Sunday at the Train Station


Sunday at the Train Station

Warsaw Train Station

On April 10, Ambassador Steve Mull received a message from his Polish friend, Aleksander Galos, who is a prominent attorney in Warsaw about “Sunday at the Train Station”.  “Olek” as he’s known to his friends wanted to pass along the dramatic impact Americans are having in providing assistance to Ukrainian refugees in need on the ground in Poland.

Today, with my [son] Peter, we worked for six hours as volunteers in a tent at the Central Train Station in Warsaw.  We served food, cleaned tables, took out the trash, etc.  There were several dozen volunteers in our group.  The majority were from abroad – Germany, France, Spain, and a lot from the USA.  The working language was English.  Our boss was a Black guy from Brooklyn.  I met two retired guys from the USA in their 70s who came to Poland just to do this – you can see one of them on a film, Steven from Virginia.  On the film, only one volunteer is from Poland.  In total, the most on our shift were Americans.

 We served a portion of food every 15-20 seconds.  Over six hours, we served about 1000 people.  We served more than 400 kilograms of food and water.  Our customers were mostly women, average age about 40, young people, children, and older people.  And that’s how it is here 24/7. 

Olek with other volunteers including Steven from Virginia.       Photo courtesy: Aleksander Galos
Olek with other volunteers including Steven from Virginia.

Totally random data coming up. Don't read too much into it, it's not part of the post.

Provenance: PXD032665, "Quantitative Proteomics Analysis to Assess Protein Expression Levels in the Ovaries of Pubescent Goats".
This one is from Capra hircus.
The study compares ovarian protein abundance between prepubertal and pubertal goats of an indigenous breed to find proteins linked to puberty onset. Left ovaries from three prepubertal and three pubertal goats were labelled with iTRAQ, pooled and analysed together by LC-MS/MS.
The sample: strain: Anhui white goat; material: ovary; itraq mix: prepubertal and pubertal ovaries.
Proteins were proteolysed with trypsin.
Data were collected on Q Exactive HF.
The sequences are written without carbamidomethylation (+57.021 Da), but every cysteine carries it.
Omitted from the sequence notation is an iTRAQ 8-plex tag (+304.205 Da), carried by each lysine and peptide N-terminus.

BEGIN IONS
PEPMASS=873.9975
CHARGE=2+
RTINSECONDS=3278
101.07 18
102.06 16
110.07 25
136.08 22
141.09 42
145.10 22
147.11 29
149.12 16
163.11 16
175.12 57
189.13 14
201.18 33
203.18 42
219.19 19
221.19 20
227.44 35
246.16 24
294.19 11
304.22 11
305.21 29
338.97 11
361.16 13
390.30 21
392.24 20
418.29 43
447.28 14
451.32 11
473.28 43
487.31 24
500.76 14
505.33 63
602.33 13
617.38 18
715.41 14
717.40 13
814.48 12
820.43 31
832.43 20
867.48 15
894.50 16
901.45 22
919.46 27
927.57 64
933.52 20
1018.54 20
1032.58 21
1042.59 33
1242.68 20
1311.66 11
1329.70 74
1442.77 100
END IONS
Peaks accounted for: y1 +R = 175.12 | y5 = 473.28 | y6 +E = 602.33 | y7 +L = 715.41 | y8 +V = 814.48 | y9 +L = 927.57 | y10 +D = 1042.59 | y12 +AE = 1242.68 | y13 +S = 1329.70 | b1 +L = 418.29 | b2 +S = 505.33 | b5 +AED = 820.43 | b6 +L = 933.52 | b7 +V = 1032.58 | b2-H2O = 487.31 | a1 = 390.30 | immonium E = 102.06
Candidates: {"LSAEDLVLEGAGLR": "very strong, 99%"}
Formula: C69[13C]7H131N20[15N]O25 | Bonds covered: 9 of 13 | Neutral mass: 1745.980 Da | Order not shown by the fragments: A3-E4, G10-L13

Photo courtesy: Aleksander Galos

These people are here for a few hours, and then they go to a transit camp, where they wait several days for transport to other places in Poland or Europe, or farther.  They are lost, sad, without energy or a future.  They are exhausted.  There’s no time to talk with them, but you can see everything on their faces.  I don’t know what they will do here going forward; who will take care of them?  They are masses of people.

Every volunteer’s pair of hands is needed 24/7.  It’s easy to register with the Boy Scouts in the main hall of the train station. A shift lasts for six hours, and they start at 6:00 a.m., noon, 6:00 p.m. and so on around the clock.  It’s OK to come for shorter time, but coming for less than three hours doesn’t make sense because getting into the work routine takes a little time.  You need to be there a half hour before shift change.  Come and send friends and bring your children.  In this work, qualifications and experience don’t matter, because everyone is equal, and nobody asks anyone about anything.  The groups immediately form close ties.